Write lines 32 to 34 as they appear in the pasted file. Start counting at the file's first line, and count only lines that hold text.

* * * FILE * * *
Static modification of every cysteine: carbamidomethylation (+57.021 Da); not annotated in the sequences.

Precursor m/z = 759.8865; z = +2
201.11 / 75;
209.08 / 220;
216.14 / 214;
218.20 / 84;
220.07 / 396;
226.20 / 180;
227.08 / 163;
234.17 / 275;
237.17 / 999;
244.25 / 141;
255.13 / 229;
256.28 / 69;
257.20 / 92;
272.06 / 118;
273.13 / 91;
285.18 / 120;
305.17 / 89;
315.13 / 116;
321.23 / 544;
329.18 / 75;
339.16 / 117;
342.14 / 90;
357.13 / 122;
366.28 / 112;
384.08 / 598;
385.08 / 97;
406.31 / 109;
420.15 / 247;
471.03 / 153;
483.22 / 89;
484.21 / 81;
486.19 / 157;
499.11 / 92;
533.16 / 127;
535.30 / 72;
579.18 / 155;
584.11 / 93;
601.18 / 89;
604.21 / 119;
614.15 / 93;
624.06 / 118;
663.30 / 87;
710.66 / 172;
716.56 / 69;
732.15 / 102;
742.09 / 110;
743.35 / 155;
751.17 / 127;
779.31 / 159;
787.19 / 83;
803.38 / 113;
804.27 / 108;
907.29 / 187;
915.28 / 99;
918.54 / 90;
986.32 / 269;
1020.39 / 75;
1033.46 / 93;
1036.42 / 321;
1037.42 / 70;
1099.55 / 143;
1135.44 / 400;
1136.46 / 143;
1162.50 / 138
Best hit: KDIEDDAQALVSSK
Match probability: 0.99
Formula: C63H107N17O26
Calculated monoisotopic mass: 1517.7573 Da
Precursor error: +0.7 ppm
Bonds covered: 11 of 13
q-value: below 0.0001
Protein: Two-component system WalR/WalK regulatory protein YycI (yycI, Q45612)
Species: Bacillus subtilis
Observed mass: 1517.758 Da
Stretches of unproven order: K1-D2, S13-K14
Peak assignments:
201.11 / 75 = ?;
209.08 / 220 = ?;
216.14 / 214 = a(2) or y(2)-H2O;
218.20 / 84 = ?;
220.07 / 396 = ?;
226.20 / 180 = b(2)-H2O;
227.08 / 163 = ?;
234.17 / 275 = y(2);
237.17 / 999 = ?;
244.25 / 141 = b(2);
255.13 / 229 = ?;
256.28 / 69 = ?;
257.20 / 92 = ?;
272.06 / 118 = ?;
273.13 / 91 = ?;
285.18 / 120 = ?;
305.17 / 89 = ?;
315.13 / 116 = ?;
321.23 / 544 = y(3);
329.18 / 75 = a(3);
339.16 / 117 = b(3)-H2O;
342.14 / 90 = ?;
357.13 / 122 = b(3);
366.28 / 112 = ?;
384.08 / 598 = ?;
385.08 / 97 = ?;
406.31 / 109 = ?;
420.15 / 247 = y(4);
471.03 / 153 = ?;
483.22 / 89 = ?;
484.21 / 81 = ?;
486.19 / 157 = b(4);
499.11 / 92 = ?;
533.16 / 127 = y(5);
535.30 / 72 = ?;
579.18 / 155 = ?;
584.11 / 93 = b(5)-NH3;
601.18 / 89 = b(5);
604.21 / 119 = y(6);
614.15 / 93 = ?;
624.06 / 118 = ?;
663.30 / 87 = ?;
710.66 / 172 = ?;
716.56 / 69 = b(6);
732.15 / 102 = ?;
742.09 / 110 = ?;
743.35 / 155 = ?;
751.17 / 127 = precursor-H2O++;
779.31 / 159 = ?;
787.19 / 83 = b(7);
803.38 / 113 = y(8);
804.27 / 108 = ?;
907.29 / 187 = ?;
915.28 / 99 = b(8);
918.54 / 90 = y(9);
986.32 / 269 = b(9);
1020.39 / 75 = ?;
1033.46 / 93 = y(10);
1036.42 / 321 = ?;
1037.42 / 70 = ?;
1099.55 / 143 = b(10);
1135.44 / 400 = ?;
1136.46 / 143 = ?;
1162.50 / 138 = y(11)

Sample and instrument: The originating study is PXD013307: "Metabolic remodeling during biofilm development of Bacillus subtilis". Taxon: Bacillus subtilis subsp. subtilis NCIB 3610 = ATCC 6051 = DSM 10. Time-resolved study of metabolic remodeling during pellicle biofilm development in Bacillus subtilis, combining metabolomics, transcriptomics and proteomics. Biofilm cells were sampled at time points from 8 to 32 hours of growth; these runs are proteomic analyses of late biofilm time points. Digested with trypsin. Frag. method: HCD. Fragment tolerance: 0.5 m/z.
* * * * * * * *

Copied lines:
483.22 / 89;
484.21 / 81;
486.19 / 157;